PIERCE COLLEGE : Better Wheelchair Access Sought

On the days she can’t park her specially modified van near a wheelchair-accessible curb cuts on the Pierce College campus, Coral Markle’s wheelchair becomes part of the street traffic--a small, vulnerable vehicle in the midst of buses, trucks and cars.

The 39-year-old Markle, one of about 20 students who depend on wheelchairs to get around the Woodland Hills campus, faces the same dilemma when she arrives for classes five days a week.

“The biggest problem is that it’s life-threatening to ride in the street,” Markle said. “Cars have honked at me and I’ve almost been hit by a bus.”

On Nov. 8, Markle, who has attended Pierce since September, 1990, filed a student discrimination complaint because of the situation. Now, largely because of the complaint, the college administration is taking steps to remedy the situation--at least partially.


Markle and Donald Love, vice president of administration, toured the campus Monday to locate potential sites for additional curb cuts. President Lowell Erickson said nine sites were identified and that the administration is “trying to get three or four curb cuts done as quickly as possible.”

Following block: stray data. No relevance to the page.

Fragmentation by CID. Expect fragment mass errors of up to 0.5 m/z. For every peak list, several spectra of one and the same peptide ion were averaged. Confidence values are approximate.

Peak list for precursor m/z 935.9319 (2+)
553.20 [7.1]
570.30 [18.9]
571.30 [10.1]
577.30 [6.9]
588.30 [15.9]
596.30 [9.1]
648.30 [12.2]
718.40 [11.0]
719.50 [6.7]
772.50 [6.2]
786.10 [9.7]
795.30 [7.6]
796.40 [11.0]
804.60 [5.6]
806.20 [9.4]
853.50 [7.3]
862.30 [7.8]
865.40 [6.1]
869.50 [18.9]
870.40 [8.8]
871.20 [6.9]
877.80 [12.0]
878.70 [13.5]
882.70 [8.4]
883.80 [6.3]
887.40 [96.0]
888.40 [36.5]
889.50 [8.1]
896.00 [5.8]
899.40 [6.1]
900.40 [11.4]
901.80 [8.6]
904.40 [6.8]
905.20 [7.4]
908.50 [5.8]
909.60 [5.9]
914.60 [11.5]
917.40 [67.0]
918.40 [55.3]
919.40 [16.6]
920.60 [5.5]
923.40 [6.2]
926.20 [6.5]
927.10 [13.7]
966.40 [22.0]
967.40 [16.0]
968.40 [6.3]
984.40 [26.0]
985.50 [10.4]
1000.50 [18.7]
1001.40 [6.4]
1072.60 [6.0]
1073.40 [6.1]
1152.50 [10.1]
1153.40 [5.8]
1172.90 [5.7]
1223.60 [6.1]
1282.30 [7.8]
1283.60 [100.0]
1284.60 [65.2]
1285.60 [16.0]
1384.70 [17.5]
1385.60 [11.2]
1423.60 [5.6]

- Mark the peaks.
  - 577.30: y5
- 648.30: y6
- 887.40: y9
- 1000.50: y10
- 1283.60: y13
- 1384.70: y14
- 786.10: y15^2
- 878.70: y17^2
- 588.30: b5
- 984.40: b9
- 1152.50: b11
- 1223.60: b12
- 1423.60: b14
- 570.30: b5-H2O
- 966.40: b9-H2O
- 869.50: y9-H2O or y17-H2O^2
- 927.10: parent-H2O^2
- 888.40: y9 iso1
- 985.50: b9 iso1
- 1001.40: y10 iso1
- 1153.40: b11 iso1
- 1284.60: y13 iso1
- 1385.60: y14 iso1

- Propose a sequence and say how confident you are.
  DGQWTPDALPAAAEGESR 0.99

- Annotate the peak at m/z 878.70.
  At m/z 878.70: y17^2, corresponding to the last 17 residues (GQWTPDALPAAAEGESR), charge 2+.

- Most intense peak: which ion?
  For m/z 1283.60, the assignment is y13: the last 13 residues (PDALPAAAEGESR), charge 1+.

Erickson said that initially no funds for the project were available until Love located $10,000 in Los Angeles Community College District funds previously earmarked for barrier removal projects such as curb cuts.

A funding proposal for a curb-cut project, proposed by Norm Crozer, the college’s director of special services, was rejected by the Associated Students Organization on Dec. 6. Crozer also failed to get the needed money from the college foundation and a district fund used for high-priority projects.

On Wednesday, Love sent a formal request for the money to the district’s budget office, but a timetable for the project has not yet been established.


“Technically, the law requires” curb cuts, Crozer said. “It doesn’t go as far as to name curb cuts specifically, but I’m sure it’s implied.”

“Coral pointed out a real need and we’re concerned,” Erickson said. “We’re pushing to get it done as soon as possible.”

Markle also has played a role in getting the college to meet federal laws regarding building and classroom access in the past. In May, 1990, she convinced campus officials to install a ramp at the college newspaper, the Roundup, where she was a journalism student.

“It seems like I’m the only one who complains and pushes and shoves,” Markle said. “But the truth is that it’s difficult for anyone who uses a wheelchair to get personal care taken care of in the morning, get to school, take classes on a wheelchair-unfriendly campus and then get home again. It’s a full-time job.”


Markle has used a wheelchair since suffering the first of three strokes on Oct. 8, 1987. She also has multiple sclerosis, a disease of the central nervous system that affects muscular coordination.